- Michelangelo: During my senior year of high school, I read a book titled the “The Agony and the Ecstasy” by Irving Stone, a biographical novel about Michelangelo. His path is in fact a roadmap for the development of ski racing skills … starting with the basic skills he developed as a 12-year old apprentice painting background flowers on the paintings of famous artists. While he followed most of the directions he was given, at certain moments he would, even at an early age, pivot to do things that made sense just to him that had never been done before. This intuition later led him to devise the perfect way to support the weight of the David sculpture from within the confines of the limited size of the block of marble he was given. He also snuck into the Vatican to carve his name into the sash of the Pieta when another sculptor tried to claim the work as his own. And importantly he learned how to navigate the various factions of Medicis, popes, their advisors, and the enemies around of all of those people.
From Michelangelo I was exposed to a sense of how to more effectively navigate the world of ski racing. To become a successful ski racer I needed skills to navigate around equipment suppliers, U.S. Ski Team coaches, teachers, parents and my competitors.
Michelangelo also helped protect me from ski coaches that would hold me back. One coach dictated to me that because Phil Mahre positioned his hip in a particular way (and I had no idea what that meant) I was required to do the same. Michelangelo did not do the ridiculous things papal advisors commanded. And I didn’t either.
The effort to achieve perfection is, by definition, personal and unique.
- Sir Isaac Newton: Isaac Newton knew a lot about ski racing … including the big fact that gravity is the most important tool for a ski racer. What Newton discovered in 1666 in the midst of his exile from Cambridge during the time of the Black Death (their Covid-19) was that ski racers should not fight gravity, but take advantage of it . . . to employ this force to accelerate at the beginning of every turn on Mt. Alyeska, and in Trondheim, and on all the other mountains on which we raced. 32ft/sec2 is a constant predictable partner for any free-falling downhill object willing to accept its help.
- Martin Luther King: There were also people that I read about who helped me avoid failure. At the end of one season I fell apart. I remember waking up in a bed in Stratton on the morning of a Nor-Am series race, not wanting to get out of bed. I was supposed to get dressed and stretch and prepare and eat and go for a run and do all those things I did on race mornings … but the prior weeks were so bad. I had nightmares of hooking my tip on every gate. How does that happen? How do you forget how to do what you have spent years doing over and over and over again? I didn’t get up.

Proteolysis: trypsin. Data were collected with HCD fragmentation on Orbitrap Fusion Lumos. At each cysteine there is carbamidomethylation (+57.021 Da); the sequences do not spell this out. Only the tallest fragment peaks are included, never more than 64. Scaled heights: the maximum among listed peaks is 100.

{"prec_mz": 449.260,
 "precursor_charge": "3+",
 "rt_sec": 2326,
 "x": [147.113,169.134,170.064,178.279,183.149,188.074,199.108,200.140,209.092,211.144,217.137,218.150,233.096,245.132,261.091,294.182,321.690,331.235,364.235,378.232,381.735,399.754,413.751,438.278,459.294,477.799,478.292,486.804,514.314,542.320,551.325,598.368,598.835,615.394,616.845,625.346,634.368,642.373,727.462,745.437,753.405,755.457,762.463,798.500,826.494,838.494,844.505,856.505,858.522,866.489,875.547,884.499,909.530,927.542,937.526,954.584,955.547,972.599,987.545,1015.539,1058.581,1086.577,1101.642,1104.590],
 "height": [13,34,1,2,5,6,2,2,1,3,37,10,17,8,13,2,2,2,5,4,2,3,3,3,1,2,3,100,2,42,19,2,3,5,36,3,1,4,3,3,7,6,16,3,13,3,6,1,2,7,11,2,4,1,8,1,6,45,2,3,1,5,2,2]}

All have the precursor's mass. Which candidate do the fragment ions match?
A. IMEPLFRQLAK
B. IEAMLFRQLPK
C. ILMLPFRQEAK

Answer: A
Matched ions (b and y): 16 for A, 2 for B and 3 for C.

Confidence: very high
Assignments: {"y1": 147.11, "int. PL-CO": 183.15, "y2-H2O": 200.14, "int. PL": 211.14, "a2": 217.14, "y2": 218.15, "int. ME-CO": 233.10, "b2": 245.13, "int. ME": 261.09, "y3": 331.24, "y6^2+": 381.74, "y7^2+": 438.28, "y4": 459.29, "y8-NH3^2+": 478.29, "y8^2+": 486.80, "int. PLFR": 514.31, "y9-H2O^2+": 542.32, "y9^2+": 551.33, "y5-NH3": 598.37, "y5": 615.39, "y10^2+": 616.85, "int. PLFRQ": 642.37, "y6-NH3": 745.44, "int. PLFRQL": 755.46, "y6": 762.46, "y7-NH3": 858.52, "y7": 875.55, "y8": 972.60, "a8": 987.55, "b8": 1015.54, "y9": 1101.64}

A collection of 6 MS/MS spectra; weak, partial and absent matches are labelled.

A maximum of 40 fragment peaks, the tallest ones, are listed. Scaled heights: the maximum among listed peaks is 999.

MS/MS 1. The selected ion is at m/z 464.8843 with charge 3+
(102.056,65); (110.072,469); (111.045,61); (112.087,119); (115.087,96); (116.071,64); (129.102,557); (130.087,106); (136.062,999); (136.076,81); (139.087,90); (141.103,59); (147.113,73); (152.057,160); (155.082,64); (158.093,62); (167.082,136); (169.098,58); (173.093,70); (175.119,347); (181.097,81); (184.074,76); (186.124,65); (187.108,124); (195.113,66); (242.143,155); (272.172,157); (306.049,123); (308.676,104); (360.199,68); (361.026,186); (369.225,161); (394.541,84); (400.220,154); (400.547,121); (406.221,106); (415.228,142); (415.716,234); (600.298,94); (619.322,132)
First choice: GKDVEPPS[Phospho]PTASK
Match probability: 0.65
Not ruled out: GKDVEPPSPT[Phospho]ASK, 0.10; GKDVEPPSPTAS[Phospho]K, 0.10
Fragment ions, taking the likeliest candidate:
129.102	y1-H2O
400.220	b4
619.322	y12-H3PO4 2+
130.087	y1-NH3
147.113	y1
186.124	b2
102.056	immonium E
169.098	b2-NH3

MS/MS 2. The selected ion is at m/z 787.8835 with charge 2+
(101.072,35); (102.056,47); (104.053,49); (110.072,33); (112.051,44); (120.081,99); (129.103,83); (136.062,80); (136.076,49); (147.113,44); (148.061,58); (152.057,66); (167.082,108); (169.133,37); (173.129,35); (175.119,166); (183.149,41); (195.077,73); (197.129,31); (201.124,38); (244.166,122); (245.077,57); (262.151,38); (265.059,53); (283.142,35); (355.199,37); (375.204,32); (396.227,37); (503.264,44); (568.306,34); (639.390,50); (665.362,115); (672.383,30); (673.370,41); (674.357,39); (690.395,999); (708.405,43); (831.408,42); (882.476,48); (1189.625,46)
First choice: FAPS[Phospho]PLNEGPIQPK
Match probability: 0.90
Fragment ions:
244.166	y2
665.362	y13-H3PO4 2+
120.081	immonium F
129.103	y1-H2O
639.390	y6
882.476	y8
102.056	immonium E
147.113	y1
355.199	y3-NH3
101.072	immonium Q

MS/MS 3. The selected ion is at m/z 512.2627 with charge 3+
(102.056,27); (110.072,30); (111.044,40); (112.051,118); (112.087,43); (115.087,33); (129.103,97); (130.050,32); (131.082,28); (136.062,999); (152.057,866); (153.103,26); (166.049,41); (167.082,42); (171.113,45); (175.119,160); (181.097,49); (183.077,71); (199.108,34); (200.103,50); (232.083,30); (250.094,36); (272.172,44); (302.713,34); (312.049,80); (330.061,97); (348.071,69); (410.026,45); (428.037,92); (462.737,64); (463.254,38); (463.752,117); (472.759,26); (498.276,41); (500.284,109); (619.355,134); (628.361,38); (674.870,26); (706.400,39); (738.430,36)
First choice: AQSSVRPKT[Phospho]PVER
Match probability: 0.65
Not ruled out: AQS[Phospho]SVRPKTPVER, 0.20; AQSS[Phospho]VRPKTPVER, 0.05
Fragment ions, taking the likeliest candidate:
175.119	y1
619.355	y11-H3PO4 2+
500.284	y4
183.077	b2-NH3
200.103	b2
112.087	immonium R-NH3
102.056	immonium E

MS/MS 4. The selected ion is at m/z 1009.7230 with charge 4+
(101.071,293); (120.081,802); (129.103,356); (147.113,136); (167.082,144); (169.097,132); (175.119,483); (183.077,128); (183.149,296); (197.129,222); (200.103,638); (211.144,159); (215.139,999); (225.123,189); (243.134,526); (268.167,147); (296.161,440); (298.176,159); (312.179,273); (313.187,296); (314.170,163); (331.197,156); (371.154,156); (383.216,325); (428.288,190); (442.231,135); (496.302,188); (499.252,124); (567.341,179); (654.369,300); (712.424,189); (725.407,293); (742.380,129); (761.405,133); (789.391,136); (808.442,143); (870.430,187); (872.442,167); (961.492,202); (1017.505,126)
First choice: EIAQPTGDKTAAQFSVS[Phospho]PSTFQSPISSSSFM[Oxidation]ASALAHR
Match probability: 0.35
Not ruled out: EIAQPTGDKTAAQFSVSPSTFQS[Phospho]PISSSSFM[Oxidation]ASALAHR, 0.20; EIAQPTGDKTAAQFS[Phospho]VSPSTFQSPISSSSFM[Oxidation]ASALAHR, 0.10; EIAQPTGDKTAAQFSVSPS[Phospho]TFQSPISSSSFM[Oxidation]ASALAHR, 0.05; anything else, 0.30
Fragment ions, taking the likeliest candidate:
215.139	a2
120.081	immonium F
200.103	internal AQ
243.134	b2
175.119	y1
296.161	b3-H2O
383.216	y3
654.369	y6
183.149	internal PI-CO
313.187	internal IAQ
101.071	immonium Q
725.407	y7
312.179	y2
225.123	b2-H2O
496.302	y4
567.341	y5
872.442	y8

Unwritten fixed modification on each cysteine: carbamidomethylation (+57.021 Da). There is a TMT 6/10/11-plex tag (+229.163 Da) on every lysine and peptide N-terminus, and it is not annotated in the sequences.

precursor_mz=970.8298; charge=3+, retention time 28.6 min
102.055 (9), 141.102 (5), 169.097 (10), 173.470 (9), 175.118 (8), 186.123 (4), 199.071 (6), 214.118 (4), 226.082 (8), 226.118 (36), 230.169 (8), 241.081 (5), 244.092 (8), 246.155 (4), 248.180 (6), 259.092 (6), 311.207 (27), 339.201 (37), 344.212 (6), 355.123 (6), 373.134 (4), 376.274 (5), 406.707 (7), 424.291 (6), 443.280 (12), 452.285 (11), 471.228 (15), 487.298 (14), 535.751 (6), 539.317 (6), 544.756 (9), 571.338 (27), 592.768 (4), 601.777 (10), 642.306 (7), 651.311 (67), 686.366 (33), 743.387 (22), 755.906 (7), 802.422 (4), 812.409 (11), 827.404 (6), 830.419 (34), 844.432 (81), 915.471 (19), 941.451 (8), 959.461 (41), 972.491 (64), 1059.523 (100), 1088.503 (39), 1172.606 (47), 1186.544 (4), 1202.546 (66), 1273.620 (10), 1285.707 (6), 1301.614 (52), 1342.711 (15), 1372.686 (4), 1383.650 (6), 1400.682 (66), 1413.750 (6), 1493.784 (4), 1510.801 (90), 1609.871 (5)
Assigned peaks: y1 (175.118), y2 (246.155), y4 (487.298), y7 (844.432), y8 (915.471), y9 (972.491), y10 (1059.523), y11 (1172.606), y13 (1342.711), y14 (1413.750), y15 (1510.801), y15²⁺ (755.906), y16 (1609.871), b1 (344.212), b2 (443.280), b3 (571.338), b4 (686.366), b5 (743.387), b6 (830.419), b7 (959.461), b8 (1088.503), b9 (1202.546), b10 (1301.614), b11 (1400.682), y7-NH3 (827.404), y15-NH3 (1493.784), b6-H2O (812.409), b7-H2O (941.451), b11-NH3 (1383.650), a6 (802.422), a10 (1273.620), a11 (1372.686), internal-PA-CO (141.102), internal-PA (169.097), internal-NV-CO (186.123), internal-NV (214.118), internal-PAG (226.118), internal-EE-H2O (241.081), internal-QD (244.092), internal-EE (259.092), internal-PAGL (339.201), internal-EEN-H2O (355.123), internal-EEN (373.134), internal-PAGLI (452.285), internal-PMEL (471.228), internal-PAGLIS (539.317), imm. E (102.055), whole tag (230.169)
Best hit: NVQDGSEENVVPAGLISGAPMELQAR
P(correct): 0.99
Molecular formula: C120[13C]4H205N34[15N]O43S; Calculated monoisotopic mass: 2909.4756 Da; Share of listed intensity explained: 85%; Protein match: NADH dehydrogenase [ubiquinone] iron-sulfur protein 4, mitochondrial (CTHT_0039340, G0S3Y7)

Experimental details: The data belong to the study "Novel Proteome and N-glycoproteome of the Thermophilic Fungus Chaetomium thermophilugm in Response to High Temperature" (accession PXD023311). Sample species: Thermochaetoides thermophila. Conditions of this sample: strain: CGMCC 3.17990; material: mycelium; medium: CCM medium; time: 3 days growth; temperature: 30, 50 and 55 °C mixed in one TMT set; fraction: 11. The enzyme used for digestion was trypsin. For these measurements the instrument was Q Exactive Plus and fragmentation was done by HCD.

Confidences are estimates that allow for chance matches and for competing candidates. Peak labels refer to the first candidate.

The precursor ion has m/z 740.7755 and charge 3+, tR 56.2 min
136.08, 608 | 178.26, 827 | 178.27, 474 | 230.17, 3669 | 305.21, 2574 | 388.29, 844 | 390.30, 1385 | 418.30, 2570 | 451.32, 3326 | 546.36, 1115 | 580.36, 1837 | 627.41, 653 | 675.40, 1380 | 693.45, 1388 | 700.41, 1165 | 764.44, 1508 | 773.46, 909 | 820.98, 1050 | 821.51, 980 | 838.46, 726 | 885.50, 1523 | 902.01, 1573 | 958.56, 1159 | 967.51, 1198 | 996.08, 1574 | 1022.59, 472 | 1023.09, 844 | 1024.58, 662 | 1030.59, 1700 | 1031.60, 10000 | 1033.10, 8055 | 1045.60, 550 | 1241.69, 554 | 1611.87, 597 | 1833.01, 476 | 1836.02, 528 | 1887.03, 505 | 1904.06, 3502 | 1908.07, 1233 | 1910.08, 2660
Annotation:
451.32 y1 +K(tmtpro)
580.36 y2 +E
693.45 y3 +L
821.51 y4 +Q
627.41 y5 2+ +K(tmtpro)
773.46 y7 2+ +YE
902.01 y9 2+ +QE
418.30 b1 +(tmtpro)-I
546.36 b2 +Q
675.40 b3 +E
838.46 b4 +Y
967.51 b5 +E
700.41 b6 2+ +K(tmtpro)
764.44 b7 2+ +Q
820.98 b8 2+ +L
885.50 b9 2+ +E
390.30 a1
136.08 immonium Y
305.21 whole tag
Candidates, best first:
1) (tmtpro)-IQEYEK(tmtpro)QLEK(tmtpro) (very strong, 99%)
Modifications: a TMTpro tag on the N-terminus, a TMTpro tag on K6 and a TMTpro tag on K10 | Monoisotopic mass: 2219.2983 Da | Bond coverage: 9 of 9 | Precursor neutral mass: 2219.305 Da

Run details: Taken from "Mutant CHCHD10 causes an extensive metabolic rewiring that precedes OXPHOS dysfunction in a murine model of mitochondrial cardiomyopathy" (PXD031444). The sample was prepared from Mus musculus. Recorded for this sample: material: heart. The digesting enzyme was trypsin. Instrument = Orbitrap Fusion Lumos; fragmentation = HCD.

The next steps were dark. It was time for Spring break, and I was set to go home … to Wisconsin. I thought I had escaped that place, and it seemed that when things went bad I was sent back there.
As I left school, Kathy Gundersen, my history teacher at Burke, said I should spend some during the break learning about Martin Luther King. I spent a lot of time at the Superior Public library reading the “I Have a Dream” speech, and his “Letter from a Birmingham Jail.” And when I returned to Burke I spent the Spring term writing my senior paper on Dr. King.
Martin Luther King convinced me not to quit ski racing. His ability to manage the multiple forces working against him evidenced skills rarely seen in history. He simultaneously balanced conflict between the NAACP, various religious interests, the foil of Malcolm X, the vitriol of Bull Connor and large swaths of the population of Mississippi and Alabama.
Against that backdrop I found perspective on the forces revolving around me in skiing, and I found a way through … within months of delivering that paper I was racing in Europe Cup races among a select group of U.S. Ski Team racers trying to qualify for the Olympics.
- Edwin Moses and others: I read about Edwin Moses’ training regime as he was growing up in Dayton, Ohio and it became a example of expanding the anaerobic boundaries confronted at altitude for 80 seconds in a giant slalom. I also read about other athletes and their coaches. Ingemar Stenmark balanced on a tight rope (I put one of those up in the woods behind our house). John Wooden had his players practice their mistakes (we did that right under the chairlift in front of laughing racers on Mt. Hood).
- Writing: A teacher at Burke Mt. Academy, as an assignment, had me write about my ski racing every day. This included: how many push-ups I did, a description of the mistake I made in a Europa Cup in Marshall Tito’s hometown in Slovenia, the good turn I made on the top pitch at the Austrian National Championships in Bad Kleinkircheim, the mistake I made in the compression in Squaw Valley on KT22, and that mixture of different waxes and base preparations that worked best when there was warm new snow on top of old ice at Mt. Tremblant in the Laurentians. Writing helped me think better about all this, to be more aware, to order my thoughts and help me find solutions.
There are an unlimited number of coaches that do not work for local clubs, ski racing academies or the U.S. Ski Team … and your access to them is not constrained by Covid-19.
Find them if you want to become a better ski racer … read a book and ski faster.